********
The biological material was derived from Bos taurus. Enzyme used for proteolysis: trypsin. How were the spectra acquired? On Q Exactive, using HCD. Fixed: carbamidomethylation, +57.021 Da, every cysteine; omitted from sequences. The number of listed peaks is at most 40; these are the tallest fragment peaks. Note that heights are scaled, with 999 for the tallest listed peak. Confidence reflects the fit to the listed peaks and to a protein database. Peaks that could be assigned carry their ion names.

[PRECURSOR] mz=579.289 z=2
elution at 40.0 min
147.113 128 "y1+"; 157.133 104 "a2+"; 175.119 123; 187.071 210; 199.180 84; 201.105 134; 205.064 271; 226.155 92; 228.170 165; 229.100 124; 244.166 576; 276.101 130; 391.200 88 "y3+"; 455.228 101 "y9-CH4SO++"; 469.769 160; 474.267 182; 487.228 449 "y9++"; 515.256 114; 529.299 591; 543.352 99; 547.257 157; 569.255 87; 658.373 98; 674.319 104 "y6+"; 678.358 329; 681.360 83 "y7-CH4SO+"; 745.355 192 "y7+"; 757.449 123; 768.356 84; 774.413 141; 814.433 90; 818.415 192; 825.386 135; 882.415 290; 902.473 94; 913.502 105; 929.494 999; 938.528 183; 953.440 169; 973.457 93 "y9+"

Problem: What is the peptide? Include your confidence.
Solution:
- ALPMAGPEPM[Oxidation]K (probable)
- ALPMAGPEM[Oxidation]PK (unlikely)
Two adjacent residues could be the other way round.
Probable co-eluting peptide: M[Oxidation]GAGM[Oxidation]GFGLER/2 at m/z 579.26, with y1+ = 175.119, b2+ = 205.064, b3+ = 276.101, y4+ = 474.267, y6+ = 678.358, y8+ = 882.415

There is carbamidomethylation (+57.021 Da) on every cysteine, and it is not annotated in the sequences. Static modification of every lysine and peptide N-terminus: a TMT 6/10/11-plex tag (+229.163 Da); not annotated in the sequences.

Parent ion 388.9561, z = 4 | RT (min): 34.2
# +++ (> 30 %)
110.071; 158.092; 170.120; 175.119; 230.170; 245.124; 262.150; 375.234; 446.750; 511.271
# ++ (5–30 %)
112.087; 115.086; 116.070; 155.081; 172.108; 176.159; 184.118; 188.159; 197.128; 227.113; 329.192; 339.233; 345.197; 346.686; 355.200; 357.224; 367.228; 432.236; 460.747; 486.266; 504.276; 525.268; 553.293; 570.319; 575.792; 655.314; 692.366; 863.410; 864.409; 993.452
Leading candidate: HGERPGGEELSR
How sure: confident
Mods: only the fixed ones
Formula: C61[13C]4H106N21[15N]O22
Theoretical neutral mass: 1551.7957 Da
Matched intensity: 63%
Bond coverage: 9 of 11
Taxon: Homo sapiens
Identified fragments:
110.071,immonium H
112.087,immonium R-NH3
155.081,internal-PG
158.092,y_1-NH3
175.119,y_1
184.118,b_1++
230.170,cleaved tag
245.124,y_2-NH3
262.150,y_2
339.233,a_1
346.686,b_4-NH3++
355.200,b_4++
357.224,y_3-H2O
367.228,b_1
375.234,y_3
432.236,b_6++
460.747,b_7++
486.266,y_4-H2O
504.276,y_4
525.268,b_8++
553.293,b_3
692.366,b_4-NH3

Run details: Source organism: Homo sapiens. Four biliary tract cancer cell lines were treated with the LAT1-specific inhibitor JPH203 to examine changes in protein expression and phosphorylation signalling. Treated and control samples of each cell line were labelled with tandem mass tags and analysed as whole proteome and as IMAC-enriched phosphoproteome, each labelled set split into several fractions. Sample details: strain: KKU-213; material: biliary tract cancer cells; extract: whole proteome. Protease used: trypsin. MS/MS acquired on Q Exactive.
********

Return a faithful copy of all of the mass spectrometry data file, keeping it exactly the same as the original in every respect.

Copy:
The biological material was derived from Bos taurus. Enzyme used for proteolysis: trypsin. How were the spectra acquired? On Q Exactive, using HCD. Fixed: carbamidomethylation, +57.021 Da, every cysteine; omitted from sequences. The number of listed peaks is at most 40; these are the tallest fragment peaks. Note that heights are scaled, with 999 for the tallest listed peak. Confidence reflects the fit to the listed peaks and to a protein database. Peaks that could be assigned carry their ion names.

[PRECURSOR] mz=579.289 z=2
elution at 40.0 min
147.113 128 "y1+"; 157.133 104 "a2+"; 175.119 123; 187.071 210; 199.180 84; 201.105 134; 205.064 271; 226.155 92; 228.170 165; 229.100 124; 244.166 576; 276.101 130; 391.200 88 "y3+"; 455.228 101 "y9-CH4SO++"; 469.769 160; 474.267 182; 487.228 449 "y9++"; 515.256 114; 529.299 591; 543.352 99; 547.257 157; 569.255 87; 658.373 98; 674.319 104 "y6+"; 678.358 329; 681.360 83 "y7-CH4SO+"; 745.355 192 "y7+"; 757.449 123; 768.356 84; 774.413 141; 814.433 90; 818.415 192; 825.386 135; 882.415 290; 902.473 94; 913.502 105; 929.494 999; 938.528 183; 953.440 169; 973.457 93 "y9+"

Problem: What is the peptide? Include your confidence.
Solution:
- ALPMAGPEPM[Oxidation]K (probable)
- ALPMAGPEM[Oxidation]PK (unlikely)
Two adjacent residues could be the other way round.
Probable co-eluting peptide: M[Oxidation]GAGM[Oxidation]GFGLER/2 at m/z 579.26, with y1+ = 175.119, b2+ = 205.064, b3+ = 276.101, y4+ = 474.267, y6+ = 678.358, y8+ = 882.415

There is carbamidomethylation (+57.021 Da) on every cysteine, and it is not annotated in the sequences. Static modification of every lysine and peptide N-terminus: a TMT 6/10/11-plex tag (+229.163 Da); not annotated in the sequences.

Parent ion 388.9561, z = 4 | RT (min): 34.2
# +++ (> 30 %)
110.071; 158.092; 170.120; 175.119; 230.170; 245.124; 262.150; 375.234; 446.750; 511.271
# ++ (5–30 %)
112.087; 115.086; 116.070; 155.081; 172.108; 176.159; 184.118; 188.159; 197.128; 227.113; 329.192; 339.233; 345.197; 346.686; 355.200; 357.224; 367.228; 432.236; 460.747; 486.266; 504.276; 525.268; 553.293; 570.319; 575.792; 655.314; 692.366; 863.410; 864.409; 993.452
Leading candidate: HGERPGGEELSR
How sure: confident
Mods: only the fixed ones
Formula: C61[13C]4H106N21[15N]O22
Theoretical neutral mass: 1551.7957 Da
Matched intensity: 63%
Bond coverage: 9 of 11
Taxon: Homo sapiens
Identified fragments:
110.071,immonium H
112.087,immonium R-NH3
155.081,internal-PG
158.092,y_1-NH3
175.119,y_1
184.118,b_1++
230.170,cleaved tag
245.124,y_2-NH3
262.150,y_2
339.233,a_1
346.686,b_4-NH3++
355.200,b_4++
357.224,y_3-H2O
367.228,b_1
375.234,y_3
432.236,b_6++
460.747,b_7++
486.266,y_4-H2O
504.276,y_4
525.268,b_8++
553.293,b_3
692.366,b_4-NH3

Run details: Source organism: Homo sapiens. Four biliary tract cancer cell lines were treated with the LAT1-specific inhibitor JPH203 to examine changes in protein expression and phosphorylation signalling. Treated and control samples of each cell line were labelled with tandem mass tags and analysed as whole proteome and as IMAC-enriched phosphoproteome, each labelled set split into several fractions. Sample details: strain: KKU-213; material: biliary tract cancer cells; extract: whole proteome. Protease used: trypsin. MS/MS acquired on Q Exactive.